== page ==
The tunnel is longer than he expected. He walks, he figures, for a good quarter of an hour, before he hears the first howl. The noise slices through him and bolts him to the spot. He waits for another, and it comes again after a few moments. It’s nothing like hearing a howl from the safety of the castle grounds. Those are distant and eerie and undergirded with the knowledge that he is safe. But this is different, and the animal part of Sirius shrieks in fear, blood thrumming with the knowledge that a predator is close.
Sirius shoves it down and grips his wand tighter. Gryffindor, he reminds himself, but he goes more slowly after that. The howls are paced longer and longer apart and between them he starts to be able to hear low growls, the sound of things being torn and broken. Which is odd, he thinks. There’s nothing to break inside a dirt tunnel.
Then he arrives at the door at the end of the tunnel. There are some low steps which lead up to it, and the door itself is crooked, wooden, and bolted. On the other side, must be the wolf.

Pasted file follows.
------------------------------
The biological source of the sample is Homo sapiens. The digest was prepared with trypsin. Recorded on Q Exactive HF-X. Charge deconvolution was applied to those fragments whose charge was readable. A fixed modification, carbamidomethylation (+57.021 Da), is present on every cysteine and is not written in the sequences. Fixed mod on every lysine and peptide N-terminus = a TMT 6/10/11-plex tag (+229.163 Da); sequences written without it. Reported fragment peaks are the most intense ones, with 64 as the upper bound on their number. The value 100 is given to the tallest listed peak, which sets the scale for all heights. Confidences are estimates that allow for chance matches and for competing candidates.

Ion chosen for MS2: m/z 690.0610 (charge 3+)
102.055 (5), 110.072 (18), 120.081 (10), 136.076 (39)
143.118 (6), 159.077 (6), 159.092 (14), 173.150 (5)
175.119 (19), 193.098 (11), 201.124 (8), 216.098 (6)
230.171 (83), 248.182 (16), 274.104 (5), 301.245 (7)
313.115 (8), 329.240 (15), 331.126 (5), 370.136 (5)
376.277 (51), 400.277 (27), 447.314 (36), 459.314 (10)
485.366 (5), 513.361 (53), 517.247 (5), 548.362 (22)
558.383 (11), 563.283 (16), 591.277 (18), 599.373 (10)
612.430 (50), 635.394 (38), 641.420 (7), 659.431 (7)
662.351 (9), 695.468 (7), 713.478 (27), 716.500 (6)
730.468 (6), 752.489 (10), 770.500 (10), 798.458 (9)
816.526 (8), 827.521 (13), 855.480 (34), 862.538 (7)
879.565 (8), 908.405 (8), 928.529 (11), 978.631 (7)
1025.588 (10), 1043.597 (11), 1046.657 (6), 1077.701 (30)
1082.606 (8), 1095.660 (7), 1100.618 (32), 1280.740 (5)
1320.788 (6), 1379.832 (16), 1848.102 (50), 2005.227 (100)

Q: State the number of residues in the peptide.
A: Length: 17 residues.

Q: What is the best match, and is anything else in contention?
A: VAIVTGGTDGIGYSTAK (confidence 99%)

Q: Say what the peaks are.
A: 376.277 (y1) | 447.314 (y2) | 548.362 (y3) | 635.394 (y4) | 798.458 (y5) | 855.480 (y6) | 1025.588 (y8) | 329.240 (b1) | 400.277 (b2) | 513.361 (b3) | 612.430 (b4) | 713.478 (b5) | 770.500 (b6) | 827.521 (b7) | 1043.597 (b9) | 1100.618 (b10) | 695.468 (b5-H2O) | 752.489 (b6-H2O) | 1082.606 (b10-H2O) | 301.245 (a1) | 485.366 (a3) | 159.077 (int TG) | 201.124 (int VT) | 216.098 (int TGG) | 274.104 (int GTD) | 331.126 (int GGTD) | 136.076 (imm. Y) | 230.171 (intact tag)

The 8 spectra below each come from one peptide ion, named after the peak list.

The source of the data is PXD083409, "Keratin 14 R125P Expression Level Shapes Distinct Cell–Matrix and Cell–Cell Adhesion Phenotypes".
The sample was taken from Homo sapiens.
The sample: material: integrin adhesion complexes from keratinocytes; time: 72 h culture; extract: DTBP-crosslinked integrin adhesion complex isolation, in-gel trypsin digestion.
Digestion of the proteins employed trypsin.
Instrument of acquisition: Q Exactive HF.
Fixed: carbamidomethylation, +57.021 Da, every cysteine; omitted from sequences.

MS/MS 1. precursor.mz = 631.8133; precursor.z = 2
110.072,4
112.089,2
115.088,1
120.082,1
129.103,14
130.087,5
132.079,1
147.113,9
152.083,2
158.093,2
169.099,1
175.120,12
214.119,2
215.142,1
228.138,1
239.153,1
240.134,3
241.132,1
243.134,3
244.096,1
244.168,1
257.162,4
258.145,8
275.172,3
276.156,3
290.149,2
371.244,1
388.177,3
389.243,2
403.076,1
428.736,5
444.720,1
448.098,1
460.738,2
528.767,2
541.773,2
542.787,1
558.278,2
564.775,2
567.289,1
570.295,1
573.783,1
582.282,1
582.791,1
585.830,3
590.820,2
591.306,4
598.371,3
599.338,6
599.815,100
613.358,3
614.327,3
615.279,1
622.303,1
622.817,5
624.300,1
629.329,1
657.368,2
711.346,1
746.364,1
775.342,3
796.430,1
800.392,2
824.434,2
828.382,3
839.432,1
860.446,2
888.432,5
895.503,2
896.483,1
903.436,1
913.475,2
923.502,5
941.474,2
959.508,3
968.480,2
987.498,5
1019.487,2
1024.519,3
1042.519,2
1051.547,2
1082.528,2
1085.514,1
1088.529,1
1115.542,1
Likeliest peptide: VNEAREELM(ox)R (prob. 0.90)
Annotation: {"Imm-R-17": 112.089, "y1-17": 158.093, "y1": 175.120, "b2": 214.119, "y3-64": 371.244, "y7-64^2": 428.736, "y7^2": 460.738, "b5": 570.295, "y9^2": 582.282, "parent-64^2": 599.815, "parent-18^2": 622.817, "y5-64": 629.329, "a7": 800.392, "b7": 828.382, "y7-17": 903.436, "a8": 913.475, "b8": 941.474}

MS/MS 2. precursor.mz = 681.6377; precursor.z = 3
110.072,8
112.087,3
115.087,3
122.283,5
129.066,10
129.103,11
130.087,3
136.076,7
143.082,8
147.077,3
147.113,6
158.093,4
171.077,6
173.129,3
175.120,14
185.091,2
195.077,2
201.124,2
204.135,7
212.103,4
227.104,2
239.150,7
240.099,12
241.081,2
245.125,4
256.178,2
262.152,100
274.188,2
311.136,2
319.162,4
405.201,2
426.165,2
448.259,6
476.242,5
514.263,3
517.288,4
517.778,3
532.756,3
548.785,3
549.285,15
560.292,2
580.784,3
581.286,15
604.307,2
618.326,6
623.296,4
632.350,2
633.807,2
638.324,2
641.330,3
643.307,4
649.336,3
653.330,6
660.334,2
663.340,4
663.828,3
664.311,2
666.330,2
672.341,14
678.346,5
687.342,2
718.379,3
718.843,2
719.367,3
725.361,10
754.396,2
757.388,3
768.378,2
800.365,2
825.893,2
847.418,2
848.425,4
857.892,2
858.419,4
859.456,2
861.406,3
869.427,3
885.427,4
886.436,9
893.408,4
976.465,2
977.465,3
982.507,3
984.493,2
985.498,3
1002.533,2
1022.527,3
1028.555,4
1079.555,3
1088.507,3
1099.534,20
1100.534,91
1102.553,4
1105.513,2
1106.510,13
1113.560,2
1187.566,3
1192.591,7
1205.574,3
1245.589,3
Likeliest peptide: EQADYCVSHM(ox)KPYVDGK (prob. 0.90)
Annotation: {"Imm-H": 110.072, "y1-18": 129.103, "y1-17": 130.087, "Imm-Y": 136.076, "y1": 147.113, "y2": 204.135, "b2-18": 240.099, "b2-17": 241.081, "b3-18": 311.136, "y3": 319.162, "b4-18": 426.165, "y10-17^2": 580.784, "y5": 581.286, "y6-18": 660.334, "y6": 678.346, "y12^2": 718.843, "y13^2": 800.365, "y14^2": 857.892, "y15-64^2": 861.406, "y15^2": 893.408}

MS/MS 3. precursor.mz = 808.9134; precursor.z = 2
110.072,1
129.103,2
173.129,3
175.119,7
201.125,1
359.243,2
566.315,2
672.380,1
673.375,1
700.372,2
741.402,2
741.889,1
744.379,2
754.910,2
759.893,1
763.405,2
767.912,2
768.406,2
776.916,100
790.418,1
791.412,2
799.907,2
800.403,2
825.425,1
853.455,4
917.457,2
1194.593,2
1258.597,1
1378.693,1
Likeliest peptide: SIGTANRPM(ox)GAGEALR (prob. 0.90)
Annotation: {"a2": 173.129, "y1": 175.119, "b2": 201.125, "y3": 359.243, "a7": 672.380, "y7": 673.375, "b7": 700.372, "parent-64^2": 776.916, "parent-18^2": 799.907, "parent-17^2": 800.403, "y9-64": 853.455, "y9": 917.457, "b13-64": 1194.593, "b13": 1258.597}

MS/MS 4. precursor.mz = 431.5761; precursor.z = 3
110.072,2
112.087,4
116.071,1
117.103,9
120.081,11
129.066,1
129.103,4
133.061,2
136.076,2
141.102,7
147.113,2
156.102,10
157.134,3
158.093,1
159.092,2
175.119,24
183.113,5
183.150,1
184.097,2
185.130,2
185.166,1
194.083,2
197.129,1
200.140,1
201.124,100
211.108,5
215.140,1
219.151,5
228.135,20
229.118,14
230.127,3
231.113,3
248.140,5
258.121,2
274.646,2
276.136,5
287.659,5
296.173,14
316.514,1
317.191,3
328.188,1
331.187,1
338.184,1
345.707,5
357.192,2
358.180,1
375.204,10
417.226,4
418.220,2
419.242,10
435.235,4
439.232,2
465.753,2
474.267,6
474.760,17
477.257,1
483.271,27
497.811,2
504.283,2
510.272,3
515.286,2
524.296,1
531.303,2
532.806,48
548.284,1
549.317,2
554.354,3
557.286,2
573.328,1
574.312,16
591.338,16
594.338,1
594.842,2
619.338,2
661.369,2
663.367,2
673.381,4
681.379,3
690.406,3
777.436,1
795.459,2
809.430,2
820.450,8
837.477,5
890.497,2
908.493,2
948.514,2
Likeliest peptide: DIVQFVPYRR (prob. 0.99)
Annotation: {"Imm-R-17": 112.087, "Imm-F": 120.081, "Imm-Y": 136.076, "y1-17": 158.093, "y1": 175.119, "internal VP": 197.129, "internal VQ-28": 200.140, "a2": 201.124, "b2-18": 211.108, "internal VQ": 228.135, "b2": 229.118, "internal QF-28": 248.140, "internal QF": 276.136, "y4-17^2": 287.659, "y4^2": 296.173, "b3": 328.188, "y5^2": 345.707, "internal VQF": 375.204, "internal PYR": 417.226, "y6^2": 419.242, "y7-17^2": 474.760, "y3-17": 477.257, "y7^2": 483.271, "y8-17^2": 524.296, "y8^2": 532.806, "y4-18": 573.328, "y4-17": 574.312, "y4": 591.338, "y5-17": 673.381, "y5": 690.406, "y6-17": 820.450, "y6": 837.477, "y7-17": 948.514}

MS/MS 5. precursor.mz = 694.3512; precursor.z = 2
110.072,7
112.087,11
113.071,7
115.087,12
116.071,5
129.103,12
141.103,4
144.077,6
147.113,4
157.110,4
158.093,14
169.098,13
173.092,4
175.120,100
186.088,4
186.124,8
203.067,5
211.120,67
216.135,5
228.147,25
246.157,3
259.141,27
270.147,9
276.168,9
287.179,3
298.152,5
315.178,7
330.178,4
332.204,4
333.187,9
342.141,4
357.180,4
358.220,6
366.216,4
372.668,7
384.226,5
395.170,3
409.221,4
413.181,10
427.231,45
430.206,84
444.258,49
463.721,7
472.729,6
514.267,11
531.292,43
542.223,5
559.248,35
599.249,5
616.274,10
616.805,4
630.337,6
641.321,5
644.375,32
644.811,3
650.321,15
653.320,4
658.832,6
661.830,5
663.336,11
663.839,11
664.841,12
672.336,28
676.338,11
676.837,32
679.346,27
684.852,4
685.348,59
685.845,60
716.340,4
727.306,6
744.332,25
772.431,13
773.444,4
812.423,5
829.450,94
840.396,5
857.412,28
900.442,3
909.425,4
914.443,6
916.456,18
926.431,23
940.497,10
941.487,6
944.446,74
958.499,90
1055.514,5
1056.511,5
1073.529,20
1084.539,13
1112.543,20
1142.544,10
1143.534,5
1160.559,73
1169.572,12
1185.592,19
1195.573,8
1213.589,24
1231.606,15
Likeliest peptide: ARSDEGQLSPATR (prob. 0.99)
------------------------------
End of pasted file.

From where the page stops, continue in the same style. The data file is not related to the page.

Sirius walks towards it, feeling numb. He’s a foot away. He reaches out his hand. The door shakes, and the wood groans suddenly from the weight of the wolf slamming against it. Sirius pauses, his hand hanging in the air, fingertips inches away from the door.
He trembles. His mouth is dry. The door shakes again. The werewolf on the other side screams. It can smell him, Sirius realizes, human and vulnerable and inches away. It’s Remus, he tells himself. It’s just Remus, his friend who is quiet and bookish and kind.
He presses his hand against the door.
The door bulges forward, there’s the unmistakable noise of ripping wood, the wolf howls with the force of thunder.
Sirius runs. Down the passageway, he trips over a root, goes sprawling and bites his lip bloody in the process, but he gets up, winded, and keeps staggering forward until he’s practically flying. His heart beats hard in his ears. He bursts out of the passageway, into the frigid night.
And a whipping branch slams into his side. He falls, winded again. Another branch slashes at his face. He pulls himself to his knees. There are branches everywhere, grabbing at his robes, his hair, his scarf, slicing at any exposed skin, walloping his back and sides. He lunges forward and rolls and makes it just out of range.